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Report Card: Grizzlies grit aces toughness test

Tough time don’t last. Tough people do.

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NBA: Memphis Grizzlies at Golden State Warriors Kyle Terada-USA TODAY Sports

The young Memphis Grizzlies went 2-2 on their early season West Coast road trip. That’s quite an accomplishment for any team considering the opponents - four teams in the Clippers, Lakers, Blazers, and Warriors (last night’s opponent) who all see themselves as playoff contenders. But context remains key when judging these young Grizzlies. They’re the third youngest team in the entire NBA. Their two best players are only 22-years-old. Their oldest players are 28-years-old. Ziaire Williams gets consistent minutes in the rotation for this team - when he played the Los Angeles Lakers last week, he took on “Uncle LeBron” - LeBron James is the father of one of Ziaire’s friends and former teammates.

3-2 after five games, four of which were on the road consecutively against postseason hopefuls. It wasn’t always pretty. But you’ll happily take it - especially when considering just how the Grizzlies finished the job against Golden State, coming back from a 19-point deficit to knock off Steph Curry and his Warriors.

Effort, toughness, a refusal to lie down. When the time comes for these Grizzlies to contend, these attributes will make all the difference.

On to grades.

Ja Morant: 41 minutes played, 30 points, 11-22 shooting (2-8 from three), 7 rebounds, 5 assists, 5 turnovers, 4 steals, -4 +/-

Morant remains the straw that stirs the Memphis drink offensively. He’s easily the most important player the Grizzlies have ever had in that specific way - without Morant, so much of what Memphis wants to do either doesn’t work nearly as well or doesn’t work at all. The Grizzlies try to negate that at times with looks for Jaren Jackson Jr. and Kyle Anderson as well as Desmond Bane or De’Anthony Melton while Morant rests, but it’s simply just not the same. Ja is far from perfect - his defensive deficiencies on-ball and off of picks and screens remains a major area of growth. But his prioritizing of attacking passing lanes and being opportunistic in terms of pick-pocketing ball handlers for steals negates that some.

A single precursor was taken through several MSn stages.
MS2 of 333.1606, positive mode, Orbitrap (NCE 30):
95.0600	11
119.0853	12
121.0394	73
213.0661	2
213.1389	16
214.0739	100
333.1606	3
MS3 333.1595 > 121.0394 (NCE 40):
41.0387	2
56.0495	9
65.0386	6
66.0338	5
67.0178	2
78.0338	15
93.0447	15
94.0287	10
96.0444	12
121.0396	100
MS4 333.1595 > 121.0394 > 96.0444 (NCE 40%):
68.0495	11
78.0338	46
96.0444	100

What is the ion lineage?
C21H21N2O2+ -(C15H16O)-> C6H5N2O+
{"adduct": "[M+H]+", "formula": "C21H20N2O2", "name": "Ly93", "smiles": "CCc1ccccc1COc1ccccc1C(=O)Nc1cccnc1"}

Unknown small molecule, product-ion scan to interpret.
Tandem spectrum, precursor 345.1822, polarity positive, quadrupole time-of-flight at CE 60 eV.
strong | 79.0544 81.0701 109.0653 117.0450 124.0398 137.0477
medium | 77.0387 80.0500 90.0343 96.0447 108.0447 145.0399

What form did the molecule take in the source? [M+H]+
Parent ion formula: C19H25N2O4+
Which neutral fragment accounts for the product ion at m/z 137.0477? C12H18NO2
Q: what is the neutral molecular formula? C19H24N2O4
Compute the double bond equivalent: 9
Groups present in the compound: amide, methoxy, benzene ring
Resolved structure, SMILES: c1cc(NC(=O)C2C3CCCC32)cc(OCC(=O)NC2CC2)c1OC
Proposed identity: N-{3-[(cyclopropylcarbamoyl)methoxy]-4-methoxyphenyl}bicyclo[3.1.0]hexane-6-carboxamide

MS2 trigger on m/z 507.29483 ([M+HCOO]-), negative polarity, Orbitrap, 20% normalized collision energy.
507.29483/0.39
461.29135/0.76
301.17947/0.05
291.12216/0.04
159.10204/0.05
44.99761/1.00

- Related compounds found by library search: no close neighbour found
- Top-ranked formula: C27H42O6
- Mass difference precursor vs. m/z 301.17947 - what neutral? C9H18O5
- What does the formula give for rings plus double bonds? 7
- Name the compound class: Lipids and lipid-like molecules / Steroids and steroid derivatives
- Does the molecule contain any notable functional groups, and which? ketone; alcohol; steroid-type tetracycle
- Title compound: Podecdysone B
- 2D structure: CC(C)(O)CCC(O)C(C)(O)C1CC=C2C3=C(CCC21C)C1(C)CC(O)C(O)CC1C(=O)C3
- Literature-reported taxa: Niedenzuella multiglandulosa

His turnover number was too high - he will likely tell you that. But if an above average night for Ja - one where he gets a B - is 30/7/5, we’re dealing with a top-15 player in the entire NBA. I’ll happily take that.


NBA: Memphis Grizzlies at Golden State Warriors Kyle Terada-USA TODAY Sports

Jaren Jackson Jr. - 31 minutes played, 15 points, 5-16 shooting (3-10 from three), 8 rebounds, 1 block, 1 assist, +14 +/-

How does a unicorn have the best +/- on a team where he is the second-worst volume scorer (10 or more attempts in the game) in a contest?

By being given a chance to have success at a position many Grizzlies fans hope he can play for years to come.

The tide turned for Memphis when Taylor Jenkins decided to counter Golden State’s small-ball play of Draymond Green at the “5” with Jaren in that role. Jackson Jr. is still working out his offensive fit alongside Steven Adams in the front court, and that transition has made for hit-or-miss contributions on that end. That’s not something you want to see from a big you just committed $105 million to over the next almost half-decade, regardless of age.

However, patience remains a virtue. And Jaren reminded us all of why in that second half. As a two-way player, few impacted the run for Memphis as well as Jackson Jr. did. It certainly was not a perfect performance by any stretch. But his ability to stretch the floor and create a size/athleticism mismatch for the Grizzlies in this matchup made a major difference.

It won’t always work. Game to game the needs of the rotation will vary. But it did in this contest. And it hopefully will work 2-3 years from now full-time.


NBA: Memphis Grizzlies at Golden State Warriors Kyle Terada-USA TODAY Sports


  • Ziaire Williams minutes are a ride. In this game he was on the floor at the right time, posting the team’s second-best +/- of +12 while also shooting poorly (2-9 from the field overall, 0-7 from three). His positional versatility on the wing given his foot quickness and size is refreshing, though. It is nice to have a young/energetic bigger wing that’s more of a 2 than a 4 at this stage of his career. He at least provides length and difficult passing/driving angles for opponents - and if we’re going to see him continue to be prioritized for development’s sake, that is the best way for him to help Memphis win. GRADE - C
  • Desmond Bane is a flamethrower. 5-11 from three equates to him doing exactly what he’s supposed to do - be a walking floor spacer. Bane’s consistency from three for his entire career is why, in this writer’s opinion, he should remain the starter once Dillon Brooks returns - hopefully in the next week or two. De’Anthony Melton does a lot right, but his offense is sporadic (3-10, 1-6 from three) and can be forced at times. Bane can always come back to his sharpshooting skill if he’s struggling at and around the rim. His scoring from beyond the arc is, and can continue to be, a constant. The team needs that. GRADE - B+
  • Taylor Jenkins is growing, too. In-game adjustments to the rotation have been inconsistent for Coach Jenkins during his time in Memphis. That’s understandable with all the youth and roster overturn - you want there to be some stability where possible. But last night’s decision to go to the smaller lineup in-game really did help turn the tide. He should get credit for that move - it’s not an easy one to make, especially when the engine that makes it go (Jaren) has foul trouble to deal with. Well done, coach. GRADE - B+

The Grizzlies return to action Saturday night as they return home to Memphis and FedExForum to take on the Miami Heat.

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